‘Act now’ to prevent spread of coral bleaching

National 1 minute, 57 seconds

BRUNEI-MUARA

A REEF Check Survey that was conducted recently showed that a small percentage of the nation’s coral reefs are affected by coral bleaching.

The reef check survey, which was conducted in May, involved 42 different diving sites consisting of 16 different reefs.

Lydia Koehler, an independent marine biologist who headed the survey said that ten out of the 42 sites they visited showed signs of bleaching.

She added that most of the sites showed that less than two per cent of their coral population was affected by bleaching.

However, she added, two sites out of the ten sites, showed greater occurrences of bleaching with 2.5 per cent of their population being affected.

“If you look at the numbers, overall it is actually at a fairly low rate (of coral bleaching) which can be managed by reducing the stress experienced by the nation’s coral reefs,” she added.

Koehler said that even though some of the nation’s corals are experiencing bleaching, it does not mean they are dead and that there is a chance for the corals to recover naturally.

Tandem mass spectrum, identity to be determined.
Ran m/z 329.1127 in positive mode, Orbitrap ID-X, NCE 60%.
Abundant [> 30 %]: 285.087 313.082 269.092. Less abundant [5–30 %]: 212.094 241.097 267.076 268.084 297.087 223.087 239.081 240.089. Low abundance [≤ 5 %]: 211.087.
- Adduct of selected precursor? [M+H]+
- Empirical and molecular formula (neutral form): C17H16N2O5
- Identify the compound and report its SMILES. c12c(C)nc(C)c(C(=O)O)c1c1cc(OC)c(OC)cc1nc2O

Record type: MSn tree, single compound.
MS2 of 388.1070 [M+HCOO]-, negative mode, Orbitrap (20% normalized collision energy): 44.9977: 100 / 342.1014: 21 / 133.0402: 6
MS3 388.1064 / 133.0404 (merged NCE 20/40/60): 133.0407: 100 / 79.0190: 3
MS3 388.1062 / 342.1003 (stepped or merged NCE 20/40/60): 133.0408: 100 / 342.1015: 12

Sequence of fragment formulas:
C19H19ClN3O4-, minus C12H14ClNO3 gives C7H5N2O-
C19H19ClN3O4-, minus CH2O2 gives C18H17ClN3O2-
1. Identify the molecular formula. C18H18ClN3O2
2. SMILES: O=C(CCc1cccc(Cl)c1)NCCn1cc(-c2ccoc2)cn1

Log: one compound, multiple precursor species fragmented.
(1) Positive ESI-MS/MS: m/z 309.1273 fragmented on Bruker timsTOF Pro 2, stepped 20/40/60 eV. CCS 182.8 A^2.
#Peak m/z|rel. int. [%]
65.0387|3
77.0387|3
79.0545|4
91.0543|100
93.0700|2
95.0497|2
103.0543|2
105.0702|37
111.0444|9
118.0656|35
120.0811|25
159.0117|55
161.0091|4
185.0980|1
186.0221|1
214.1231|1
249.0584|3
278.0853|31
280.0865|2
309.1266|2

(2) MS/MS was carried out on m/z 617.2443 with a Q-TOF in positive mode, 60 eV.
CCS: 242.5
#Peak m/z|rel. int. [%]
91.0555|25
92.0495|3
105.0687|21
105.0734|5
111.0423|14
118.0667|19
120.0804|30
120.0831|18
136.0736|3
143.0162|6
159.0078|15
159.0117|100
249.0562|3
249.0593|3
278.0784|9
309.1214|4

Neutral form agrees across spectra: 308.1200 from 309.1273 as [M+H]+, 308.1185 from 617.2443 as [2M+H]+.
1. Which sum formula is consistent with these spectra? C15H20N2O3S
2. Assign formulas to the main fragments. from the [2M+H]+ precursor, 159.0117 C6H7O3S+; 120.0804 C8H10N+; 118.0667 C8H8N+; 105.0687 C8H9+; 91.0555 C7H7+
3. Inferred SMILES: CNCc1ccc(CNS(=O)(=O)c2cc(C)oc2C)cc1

She explained that coral bleaching occurs when the coral is stressed causing it to “throw out algae that corals naturally contain in their tissue.”

“These algae contain 90 per cent of the nutrients that corals need to live (therefore) without it, the coral becomes weak (and) at some point it will die,” she said.

When asked whether the level of coral bleaching in the nation is concerning, Koehler said that the relevant authorities, the private sector as well as members of the public “need to act now.”

“The health of coral reefs are affected by many things, bleaching is one of them (and) so is disease. We need to manage all these impacts equally,” she said.

“Unfortunately, climate change will continue (and) we can’t manage it because it is happening on a global scale (but) what we can do is to reduce the stresses (experienced by the coral reefs) that we already know of,” she added.

Koehler said that it is important for Brunei to understand its coral reefs by establishing a monitoring programme that allows the reefs to be surveyed regularly.

“Reef check surveys need to happen twice a year, every year (and) that is how you can understand the underlying processes that happen in the reefs,” she added.

 The Brunei Times